Rambling Robert's Travels

This blog chronicals the travels of myself, Rambling Robert, on my next adventure to South America.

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I am a world traveller. I do not work as such. I have been homeless and unemployed since 1October 2003. I worked as a chef for 30 years in America.

Saturday, August 06, 2011

travel update: leaving Mongolia

Hello Everyone,
Well i am just about ready to get back on a train. This time i will be going from ulaan Baatar to Erhan China. I will only be in Erhan long enough to catch a bus to Beijing. I have been staying here In Ulaan Baatar for the last 5 days and once again i have retured to stay at mongolian steppes guest house. When I got back here, the two French artists (Mario and Mathieu) and the American Marathon runner( Herb from Minnesota) were also back at the Hostel! All had been out tramping around the countryside and we are all back now. So we have been kind of hanging around together having a few beers at anight and sharing a dormitory and even cooking a few dinners together.
I split from Ulaan Baatar for a week and went to Harkhoran. This is the ancient capital of mongolia. It is where Ghengis Khan made his capital and remaind the capital for a long time like 40 or 50 years, until his son moved the capital to present day Beijing. Kharkorum is also the home of mongolias first and oldest Budhist monastery.
Today it is a rather ugly little city of 10,000 people in a rather beautiful location. It is far from anywhere and not so easy to get to. There is one bus per day to U.B. and no bus to anywhere else! if you want to go somewhere else, you can take a horse or hitch hike. I spent a day exploring the budhist ruins with Alex, a traveler from Roumania whom i met on the bus going there and the rest of the time I spent by myself. The first day there it rained like crazy. After this, ther river overflowed ant my Ger ( a big round tent, like a Yurt ) camp was flooded. There was no electricity for a day and it was rather drizzling and miserable.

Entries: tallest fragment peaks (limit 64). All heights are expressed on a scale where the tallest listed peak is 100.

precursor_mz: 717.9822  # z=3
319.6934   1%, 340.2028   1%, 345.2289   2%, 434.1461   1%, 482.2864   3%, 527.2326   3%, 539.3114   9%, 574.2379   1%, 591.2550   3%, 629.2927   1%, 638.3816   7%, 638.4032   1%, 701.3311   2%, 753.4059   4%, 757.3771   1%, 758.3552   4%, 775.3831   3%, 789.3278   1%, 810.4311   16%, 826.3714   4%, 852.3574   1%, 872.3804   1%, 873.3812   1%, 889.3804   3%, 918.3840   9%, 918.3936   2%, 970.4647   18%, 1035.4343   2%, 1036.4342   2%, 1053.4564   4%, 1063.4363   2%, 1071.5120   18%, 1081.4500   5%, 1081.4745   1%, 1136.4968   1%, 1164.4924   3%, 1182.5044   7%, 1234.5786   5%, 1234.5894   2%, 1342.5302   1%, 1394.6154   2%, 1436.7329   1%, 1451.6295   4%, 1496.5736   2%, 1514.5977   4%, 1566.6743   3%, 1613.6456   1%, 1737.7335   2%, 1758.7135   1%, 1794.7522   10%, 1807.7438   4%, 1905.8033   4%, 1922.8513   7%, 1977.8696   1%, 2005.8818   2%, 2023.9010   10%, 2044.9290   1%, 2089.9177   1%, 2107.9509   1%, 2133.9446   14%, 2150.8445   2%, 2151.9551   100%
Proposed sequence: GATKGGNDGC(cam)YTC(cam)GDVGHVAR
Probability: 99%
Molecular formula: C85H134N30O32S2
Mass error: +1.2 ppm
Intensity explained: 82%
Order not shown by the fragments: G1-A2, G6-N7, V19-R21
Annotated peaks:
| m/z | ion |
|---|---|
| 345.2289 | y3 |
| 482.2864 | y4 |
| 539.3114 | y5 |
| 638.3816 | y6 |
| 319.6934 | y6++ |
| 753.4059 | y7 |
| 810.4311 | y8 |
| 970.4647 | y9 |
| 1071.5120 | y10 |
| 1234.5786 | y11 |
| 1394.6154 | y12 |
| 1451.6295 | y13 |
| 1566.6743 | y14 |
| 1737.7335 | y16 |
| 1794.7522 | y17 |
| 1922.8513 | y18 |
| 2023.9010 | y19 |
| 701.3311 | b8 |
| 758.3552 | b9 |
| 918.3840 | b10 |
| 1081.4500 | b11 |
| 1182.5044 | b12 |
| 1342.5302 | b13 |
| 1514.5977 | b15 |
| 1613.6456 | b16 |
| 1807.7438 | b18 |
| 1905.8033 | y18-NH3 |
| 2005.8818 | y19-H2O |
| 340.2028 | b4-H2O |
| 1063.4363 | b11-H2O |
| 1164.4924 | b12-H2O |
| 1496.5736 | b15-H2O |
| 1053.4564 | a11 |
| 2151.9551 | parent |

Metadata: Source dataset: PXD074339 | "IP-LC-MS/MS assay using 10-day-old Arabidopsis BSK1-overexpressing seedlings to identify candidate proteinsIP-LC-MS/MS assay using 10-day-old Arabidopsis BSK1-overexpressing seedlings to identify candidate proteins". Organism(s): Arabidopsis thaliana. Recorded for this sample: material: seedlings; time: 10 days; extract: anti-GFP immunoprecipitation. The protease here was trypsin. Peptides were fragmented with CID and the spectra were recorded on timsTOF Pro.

The owners of the camp, performed quite a civil engineering miracle by putting a dam between the camp and the overflowing river, and then using an gasoline powered pump to drain the camp of the flood waters. The waters had gotten up to my Ger and I had repacked my backpack and was all ready to move to higher ground somewhere when Suvd and her family stemmed the tide of the flooding river and I was able to remain there. I was the only guest for the next 4 nights and it was very tranquil. I spent my time reading and meditating and taking long walks out on the (still soggy) steppe.
Suvd's (the Ger Camp owner) brother is a Shaman of the old Mongolian religion, which is similar to BON religion from Tibet. He was there in town to do some ceremonies and to bring luck to the "faithful" . I tried to arrange a meeting or at least to be allowed to sit in on a ceremony but alas, it was not to be... I was a little disappointed but I respect the fact that they do not want their religious beliefs to be a spectacle or a tourist attraction. A source of "amussement" for foreigners.
So I returned to Ulaan Baatar, and it is from here that I am writing this. Tomorrow, August 8, I will take a night train to China. I have a ticket to take an over night bus from the border to the capital and I should arrive in Beijing on the morning of August 10. I am going to stay at Hostel Leo where I will meet Mario and Mathieu, two French artists that I know from here in Mongolia. I expect to be in Beijing at least a week, so I will write the next update from there.
Peace and love to all of you,

"There is an 'I', a potential soul. If we can say with the same simplicity 'I have a body' as we say 'I have a car' we can begin to realize that this body is a transforming machine which 'I' have. 'I' have a machine to use, does not mean 'I' am a machine. 'I' have a body, a mechanical organism whose function it is to transform substances and energies."
A.R. Orage
" We attract forces according to our being." Gurdjieff
"I believe that our Heavenly Father invented man because he was disappointed in the monkey." Mark Twain